Grammy, what big ears you have
Two years ago, I wrote an article on how irrelevant the Grammy Awards are to classical music (you could think of it as a companion piece to the article I did this past weekend on classical music and the Billboard charts). So it is no surprise that the winners of the Grammy Awards in classical music on Sunday night seem such a poor reflection of the field at large.
The awards seem, as usual, to be based as much on name recognition as on merit, meaning that they tend to go to people who have won before: Michael Tilson Thomas, whose Mahler 8th won three awards, including Best Classical Album); the guitarist Sharon Isbin, who took a second Grammy with Journey to the New World, presumably in part because the guitar is a popular instrument and in part because she worked with Joan Baez and Mark O'Connor; Renée Fleming, the soprano, who won Best Classical Vocal Performance with Verismo, an ambitious album but not the best showcase of her particular skills; and perennial favorites like the Emerson Quartet, always a safe highbrow bet, with Intimate Letters and Yo-Yo Ma, the universally beloved and frequently be-Grammied cellist, who added to his collection with a Best Classical Crossover award for Songs of Joy and Peace. Another frequent Grammy winner, James Levine, moved out of the opera category with a Grammy for Best Orchestral Performance for Daphnis and Chloe. And while I was delighted that David Lang won his first Grammy for The Little Match Girl Passion, I did wonder if the fact that the piece won the Pulitzer Prize, and therefore a certain official sanction, had something to do with the voters' getting behind it.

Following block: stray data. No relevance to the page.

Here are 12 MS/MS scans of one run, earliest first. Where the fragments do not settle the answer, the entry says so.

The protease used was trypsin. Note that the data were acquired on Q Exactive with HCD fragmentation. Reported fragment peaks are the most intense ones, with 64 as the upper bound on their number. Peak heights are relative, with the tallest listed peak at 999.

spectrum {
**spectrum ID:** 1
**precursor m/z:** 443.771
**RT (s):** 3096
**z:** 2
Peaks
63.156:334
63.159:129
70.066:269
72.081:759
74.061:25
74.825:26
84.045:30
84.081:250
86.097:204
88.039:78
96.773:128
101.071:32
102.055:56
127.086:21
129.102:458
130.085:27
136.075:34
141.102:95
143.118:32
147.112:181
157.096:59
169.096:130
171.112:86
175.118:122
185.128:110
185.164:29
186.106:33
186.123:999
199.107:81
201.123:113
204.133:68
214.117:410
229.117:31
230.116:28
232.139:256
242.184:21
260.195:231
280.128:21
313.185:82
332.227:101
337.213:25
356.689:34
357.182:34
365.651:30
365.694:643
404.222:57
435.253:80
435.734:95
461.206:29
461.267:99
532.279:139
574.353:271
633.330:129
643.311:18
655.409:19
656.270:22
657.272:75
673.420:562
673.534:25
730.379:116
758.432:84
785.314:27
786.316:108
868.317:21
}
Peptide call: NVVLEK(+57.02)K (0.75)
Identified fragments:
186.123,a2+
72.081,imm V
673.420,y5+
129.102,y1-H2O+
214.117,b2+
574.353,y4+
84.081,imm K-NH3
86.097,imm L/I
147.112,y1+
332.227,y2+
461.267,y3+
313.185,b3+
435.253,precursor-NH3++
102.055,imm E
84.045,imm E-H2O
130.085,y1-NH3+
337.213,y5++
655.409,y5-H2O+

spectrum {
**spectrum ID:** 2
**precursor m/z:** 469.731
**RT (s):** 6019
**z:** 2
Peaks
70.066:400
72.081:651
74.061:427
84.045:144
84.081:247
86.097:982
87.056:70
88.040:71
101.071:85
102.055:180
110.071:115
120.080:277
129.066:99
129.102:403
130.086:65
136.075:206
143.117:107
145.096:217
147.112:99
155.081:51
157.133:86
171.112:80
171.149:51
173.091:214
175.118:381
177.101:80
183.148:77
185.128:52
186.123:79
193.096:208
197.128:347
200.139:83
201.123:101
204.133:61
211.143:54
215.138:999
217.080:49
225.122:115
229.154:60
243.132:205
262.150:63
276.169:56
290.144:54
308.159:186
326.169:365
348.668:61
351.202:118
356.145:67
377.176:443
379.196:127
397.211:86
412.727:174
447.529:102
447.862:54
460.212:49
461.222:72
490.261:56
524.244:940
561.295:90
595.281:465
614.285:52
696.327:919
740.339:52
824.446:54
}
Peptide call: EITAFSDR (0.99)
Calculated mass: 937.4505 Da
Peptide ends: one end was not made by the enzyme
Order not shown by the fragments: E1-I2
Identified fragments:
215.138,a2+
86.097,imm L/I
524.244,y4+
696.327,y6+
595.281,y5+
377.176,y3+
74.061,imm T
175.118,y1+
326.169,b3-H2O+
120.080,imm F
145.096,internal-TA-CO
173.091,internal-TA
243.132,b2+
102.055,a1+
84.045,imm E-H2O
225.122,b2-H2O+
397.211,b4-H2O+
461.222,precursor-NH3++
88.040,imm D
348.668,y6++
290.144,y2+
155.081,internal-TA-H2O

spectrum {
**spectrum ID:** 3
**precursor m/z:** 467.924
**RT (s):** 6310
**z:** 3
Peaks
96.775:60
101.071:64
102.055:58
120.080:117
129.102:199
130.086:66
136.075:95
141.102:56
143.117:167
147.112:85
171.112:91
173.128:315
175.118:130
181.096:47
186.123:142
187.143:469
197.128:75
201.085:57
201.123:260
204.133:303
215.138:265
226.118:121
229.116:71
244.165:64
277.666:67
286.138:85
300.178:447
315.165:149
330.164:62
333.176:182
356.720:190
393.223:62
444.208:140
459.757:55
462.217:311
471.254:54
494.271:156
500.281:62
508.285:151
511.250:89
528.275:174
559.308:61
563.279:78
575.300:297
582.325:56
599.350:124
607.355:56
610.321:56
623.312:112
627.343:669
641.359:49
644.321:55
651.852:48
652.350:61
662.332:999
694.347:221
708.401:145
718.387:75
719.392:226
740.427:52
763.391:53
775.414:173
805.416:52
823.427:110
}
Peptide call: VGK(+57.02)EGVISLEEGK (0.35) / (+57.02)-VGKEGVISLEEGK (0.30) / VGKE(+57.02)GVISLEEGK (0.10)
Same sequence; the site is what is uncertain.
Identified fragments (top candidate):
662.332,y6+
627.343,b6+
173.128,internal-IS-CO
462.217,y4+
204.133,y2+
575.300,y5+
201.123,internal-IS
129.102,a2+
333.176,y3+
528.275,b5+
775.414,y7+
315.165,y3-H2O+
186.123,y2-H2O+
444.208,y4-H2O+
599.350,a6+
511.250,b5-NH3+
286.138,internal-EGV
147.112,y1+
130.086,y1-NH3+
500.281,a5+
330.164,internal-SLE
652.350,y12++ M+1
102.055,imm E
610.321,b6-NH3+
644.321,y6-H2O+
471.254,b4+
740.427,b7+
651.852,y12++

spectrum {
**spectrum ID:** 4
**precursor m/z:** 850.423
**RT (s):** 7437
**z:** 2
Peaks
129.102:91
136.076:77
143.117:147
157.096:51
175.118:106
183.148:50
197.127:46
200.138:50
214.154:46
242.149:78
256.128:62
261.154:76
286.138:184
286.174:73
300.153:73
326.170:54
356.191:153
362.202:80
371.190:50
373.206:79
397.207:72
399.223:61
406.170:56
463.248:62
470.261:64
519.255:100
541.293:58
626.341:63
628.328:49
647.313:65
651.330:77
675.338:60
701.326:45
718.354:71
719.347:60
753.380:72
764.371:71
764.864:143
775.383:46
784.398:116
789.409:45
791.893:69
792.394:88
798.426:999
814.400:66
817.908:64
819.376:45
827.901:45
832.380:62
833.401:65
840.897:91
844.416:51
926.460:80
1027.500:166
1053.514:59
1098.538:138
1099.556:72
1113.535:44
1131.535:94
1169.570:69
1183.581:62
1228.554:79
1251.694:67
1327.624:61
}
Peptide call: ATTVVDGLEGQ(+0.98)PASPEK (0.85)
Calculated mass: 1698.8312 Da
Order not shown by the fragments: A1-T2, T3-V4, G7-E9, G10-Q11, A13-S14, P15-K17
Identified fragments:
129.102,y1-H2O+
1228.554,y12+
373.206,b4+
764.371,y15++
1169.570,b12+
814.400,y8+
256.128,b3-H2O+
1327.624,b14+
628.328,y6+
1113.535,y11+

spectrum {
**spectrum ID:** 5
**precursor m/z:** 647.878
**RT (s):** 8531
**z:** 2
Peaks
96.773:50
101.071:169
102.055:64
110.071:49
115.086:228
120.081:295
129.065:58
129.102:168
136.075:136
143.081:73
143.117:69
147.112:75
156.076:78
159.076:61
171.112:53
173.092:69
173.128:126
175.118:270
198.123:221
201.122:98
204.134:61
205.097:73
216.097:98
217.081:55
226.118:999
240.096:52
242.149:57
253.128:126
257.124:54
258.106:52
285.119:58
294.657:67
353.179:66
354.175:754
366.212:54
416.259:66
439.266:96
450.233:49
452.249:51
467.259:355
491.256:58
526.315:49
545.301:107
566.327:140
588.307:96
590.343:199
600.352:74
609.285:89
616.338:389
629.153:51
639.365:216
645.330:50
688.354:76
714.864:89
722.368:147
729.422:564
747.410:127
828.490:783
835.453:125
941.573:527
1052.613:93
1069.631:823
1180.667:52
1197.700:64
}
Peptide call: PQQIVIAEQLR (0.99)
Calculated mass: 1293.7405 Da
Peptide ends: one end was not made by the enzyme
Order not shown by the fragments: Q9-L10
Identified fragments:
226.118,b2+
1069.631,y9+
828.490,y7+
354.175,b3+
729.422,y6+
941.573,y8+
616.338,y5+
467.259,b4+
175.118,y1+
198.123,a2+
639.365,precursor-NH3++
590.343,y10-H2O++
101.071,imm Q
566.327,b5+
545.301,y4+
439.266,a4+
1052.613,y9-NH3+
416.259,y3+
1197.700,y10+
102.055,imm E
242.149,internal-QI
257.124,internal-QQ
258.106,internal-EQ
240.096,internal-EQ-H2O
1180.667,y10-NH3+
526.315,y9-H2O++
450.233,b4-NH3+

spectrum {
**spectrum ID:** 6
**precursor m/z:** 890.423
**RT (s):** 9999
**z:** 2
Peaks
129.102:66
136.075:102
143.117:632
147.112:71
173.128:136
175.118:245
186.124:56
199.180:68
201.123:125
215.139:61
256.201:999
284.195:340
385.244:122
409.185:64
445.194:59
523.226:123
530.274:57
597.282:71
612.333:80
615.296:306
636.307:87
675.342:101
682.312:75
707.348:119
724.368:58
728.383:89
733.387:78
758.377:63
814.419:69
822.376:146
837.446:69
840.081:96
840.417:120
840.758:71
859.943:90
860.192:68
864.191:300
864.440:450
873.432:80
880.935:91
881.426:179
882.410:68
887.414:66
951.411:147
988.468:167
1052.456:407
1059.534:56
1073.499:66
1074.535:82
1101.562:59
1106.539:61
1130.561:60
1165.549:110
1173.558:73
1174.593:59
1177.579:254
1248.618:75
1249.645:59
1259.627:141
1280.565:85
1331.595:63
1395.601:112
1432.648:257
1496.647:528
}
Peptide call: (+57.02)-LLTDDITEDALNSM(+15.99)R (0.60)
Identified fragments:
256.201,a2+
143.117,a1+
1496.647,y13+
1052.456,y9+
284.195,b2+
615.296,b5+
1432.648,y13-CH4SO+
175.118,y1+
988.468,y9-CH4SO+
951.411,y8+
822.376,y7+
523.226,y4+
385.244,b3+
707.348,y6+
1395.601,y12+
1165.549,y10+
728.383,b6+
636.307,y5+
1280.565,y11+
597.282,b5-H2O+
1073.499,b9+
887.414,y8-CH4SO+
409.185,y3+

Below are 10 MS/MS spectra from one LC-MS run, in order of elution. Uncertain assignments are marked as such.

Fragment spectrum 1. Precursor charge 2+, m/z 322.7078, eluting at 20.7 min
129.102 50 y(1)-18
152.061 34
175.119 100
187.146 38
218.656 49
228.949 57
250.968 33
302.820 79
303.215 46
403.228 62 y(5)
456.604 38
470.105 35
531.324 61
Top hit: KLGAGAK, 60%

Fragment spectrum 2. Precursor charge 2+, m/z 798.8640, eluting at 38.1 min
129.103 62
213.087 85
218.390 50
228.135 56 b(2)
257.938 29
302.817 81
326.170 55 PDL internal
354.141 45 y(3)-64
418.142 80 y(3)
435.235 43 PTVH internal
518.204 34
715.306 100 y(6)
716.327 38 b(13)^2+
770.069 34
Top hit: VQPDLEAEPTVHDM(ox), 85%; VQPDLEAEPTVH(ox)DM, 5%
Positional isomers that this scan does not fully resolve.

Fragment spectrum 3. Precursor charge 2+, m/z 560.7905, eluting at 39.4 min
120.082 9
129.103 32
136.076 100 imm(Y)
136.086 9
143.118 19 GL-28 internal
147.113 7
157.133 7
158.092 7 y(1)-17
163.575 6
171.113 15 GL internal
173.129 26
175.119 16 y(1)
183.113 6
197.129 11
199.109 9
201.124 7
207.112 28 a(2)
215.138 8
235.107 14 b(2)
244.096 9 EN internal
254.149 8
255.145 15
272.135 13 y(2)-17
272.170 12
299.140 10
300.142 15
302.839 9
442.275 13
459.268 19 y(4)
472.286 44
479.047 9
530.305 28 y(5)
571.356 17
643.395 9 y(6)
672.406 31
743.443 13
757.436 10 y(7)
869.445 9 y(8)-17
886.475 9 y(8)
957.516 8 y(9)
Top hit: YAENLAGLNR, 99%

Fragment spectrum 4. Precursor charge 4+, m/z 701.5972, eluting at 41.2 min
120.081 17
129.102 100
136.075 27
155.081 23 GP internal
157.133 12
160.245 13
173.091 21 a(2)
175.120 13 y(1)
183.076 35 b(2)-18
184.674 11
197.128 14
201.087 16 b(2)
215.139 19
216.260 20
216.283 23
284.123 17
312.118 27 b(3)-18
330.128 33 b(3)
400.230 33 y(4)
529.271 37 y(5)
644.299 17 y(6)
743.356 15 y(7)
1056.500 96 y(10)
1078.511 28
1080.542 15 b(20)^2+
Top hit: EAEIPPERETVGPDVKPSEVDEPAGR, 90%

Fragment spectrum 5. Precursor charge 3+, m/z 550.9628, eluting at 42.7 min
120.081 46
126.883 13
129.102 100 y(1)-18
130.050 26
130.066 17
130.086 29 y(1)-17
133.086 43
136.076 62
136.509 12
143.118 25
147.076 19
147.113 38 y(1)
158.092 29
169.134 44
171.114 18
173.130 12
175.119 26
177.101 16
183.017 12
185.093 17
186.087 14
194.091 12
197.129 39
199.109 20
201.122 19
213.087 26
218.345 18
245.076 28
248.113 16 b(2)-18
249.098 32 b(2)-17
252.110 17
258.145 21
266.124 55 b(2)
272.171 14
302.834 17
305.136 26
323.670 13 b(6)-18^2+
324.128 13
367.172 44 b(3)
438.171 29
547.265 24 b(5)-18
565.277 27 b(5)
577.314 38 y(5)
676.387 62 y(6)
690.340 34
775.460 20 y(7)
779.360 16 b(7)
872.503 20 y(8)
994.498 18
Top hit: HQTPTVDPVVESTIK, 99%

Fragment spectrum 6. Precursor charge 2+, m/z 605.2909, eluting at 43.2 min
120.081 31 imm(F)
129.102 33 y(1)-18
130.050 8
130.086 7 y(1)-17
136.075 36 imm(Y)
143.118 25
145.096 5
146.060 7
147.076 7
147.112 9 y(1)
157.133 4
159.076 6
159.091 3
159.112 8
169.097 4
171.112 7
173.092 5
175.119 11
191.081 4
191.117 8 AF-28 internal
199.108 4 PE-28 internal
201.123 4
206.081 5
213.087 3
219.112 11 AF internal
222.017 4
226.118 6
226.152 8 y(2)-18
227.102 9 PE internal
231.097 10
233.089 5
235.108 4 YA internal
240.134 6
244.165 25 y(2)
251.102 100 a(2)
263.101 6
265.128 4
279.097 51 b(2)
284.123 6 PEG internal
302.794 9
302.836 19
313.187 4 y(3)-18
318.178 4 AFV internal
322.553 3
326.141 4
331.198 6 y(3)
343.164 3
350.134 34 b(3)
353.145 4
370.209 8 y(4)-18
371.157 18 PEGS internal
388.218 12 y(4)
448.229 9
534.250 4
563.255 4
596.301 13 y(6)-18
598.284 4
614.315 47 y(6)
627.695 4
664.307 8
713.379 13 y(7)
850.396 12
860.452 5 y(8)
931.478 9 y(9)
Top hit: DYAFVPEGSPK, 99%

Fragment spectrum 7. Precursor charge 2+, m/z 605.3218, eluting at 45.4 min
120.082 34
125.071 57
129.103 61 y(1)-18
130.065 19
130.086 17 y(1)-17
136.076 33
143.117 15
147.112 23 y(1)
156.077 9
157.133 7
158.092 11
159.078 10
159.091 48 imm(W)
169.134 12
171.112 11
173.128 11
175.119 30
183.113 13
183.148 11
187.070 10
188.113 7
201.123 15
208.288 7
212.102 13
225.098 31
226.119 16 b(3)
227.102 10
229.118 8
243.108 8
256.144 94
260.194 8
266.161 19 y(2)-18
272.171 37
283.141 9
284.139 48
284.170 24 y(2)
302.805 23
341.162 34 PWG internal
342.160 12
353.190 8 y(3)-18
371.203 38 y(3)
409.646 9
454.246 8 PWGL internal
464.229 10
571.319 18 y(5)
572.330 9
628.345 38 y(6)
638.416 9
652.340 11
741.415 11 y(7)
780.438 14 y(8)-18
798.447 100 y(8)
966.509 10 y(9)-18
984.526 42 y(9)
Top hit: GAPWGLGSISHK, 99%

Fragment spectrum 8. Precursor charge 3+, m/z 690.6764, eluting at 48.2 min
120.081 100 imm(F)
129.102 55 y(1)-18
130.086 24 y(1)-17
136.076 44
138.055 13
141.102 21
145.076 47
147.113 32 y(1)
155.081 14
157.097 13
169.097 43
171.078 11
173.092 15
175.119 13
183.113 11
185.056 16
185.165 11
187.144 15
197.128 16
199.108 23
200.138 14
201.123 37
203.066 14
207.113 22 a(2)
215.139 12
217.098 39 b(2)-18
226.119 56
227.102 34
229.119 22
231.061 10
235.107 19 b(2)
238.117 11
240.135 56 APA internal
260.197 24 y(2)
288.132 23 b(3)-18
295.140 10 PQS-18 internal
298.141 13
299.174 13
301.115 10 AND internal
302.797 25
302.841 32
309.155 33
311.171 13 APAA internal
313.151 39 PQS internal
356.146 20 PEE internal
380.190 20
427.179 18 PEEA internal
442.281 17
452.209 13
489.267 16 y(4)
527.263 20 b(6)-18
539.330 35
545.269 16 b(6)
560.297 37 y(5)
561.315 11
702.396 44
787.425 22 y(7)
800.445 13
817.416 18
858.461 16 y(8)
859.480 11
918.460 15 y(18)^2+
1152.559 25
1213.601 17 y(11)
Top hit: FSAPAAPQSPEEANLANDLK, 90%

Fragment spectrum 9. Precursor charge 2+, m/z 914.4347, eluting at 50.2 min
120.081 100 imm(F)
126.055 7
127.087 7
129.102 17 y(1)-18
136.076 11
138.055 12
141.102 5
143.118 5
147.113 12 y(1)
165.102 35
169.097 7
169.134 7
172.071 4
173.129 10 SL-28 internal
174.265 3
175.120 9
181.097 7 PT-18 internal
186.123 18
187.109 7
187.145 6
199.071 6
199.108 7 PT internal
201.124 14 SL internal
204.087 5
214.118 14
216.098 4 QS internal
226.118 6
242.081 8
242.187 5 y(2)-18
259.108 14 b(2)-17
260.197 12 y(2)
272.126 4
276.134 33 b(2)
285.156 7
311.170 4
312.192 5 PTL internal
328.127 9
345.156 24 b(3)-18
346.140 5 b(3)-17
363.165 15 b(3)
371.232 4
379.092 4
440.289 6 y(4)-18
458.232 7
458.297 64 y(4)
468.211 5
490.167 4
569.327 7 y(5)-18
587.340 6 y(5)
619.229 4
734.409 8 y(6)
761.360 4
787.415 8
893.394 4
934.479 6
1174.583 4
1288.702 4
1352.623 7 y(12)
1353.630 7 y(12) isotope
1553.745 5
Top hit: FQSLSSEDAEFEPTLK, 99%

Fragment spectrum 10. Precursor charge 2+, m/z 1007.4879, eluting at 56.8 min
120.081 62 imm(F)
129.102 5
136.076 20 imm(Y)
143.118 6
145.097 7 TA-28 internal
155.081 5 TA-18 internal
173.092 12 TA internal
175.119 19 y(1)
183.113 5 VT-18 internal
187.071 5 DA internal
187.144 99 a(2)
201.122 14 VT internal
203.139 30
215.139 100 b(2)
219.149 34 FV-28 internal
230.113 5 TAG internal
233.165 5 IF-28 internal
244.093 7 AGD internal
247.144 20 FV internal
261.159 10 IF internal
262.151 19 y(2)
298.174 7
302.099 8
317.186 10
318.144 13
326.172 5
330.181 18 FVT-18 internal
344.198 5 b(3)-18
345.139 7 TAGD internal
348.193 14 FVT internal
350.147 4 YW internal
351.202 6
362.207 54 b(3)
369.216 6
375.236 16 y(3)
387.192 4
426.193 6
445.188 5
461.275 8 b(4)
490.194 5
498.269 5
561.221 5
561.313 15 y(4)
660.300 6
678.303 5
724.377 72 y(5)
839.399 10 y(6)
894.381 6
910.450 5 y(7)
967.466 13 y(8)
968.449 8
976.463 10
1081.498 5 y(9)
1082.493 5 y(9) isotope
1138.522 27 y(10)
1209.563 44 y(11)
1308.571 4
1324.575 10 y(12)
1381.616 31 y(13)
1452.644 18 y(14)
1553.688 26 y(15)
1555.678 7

(read more after the jump)
A couple of area groups came up empty-handed. The Baltimore Symphony Orchestra was nominated for (and had, I thought, a good shot at winning with) Bernstein's Mass; Steven Epstein, its producer, did win Classical Producer of the Year for this and other recordings (including Songs of Joy and Peace); and Marin Alsop, the BSO's music director, did conduct the winner of the Best Classical Contemporary Composition award, Jennifer Higdon's Percussion Concerto with the London Philharmonic Orchestra. It was a feather in the cap of the Wolf Trap Opera to be nominated for its recording of John Musto's Volpone, which was not only the company's own recording but its first new commission; but both Volpone and the Mariinsky's wonderful The Nose were passed over, in the Best Opera Recording category, in favor of Billy Budd with Daniel Harding conducting the London Symphony Orchestra and Ian Bostridge (another previous Grammy winner) as Captain Vere.
In my 2008 article, I wrote that the Grammy nominations were starting to reflect the wealth of smaller record labels that were springing up: the "long-tail," niche-market aspect of the classical music field. This is still true: there were a lot of in-house labels nominated this year (Mariinsky, BSO Classics, SFS Media, Wolf Trap Recordings, or BMOP/Sound, the label of the Boston Modern Orchestra Project, which was up for an excellent recording, Derek Bermel's Voices); and a sprinkling of indie labels like Cedille Records (Oppens plays Carter), Avie Records, Gimell, Bridge Records (for part of its ongoing edition of the complete works of the composer George Crumb edition), and Onyx Classics (Susan Graham's "Un Frisson Français"). But the long-tail theory hypothesizes that in today's market a lot of people gravitate toward a few big names, and only a few gravitate toward the less-known ones; and in Grammy voting, that translates to another year of same ol', same ol'.
Some of my personal favorites among the nominees: Bernstein's Mass, Voices, The Nose, Oppens Plays Carter, Volpone, and The Little Match Girl Passion. What were yours?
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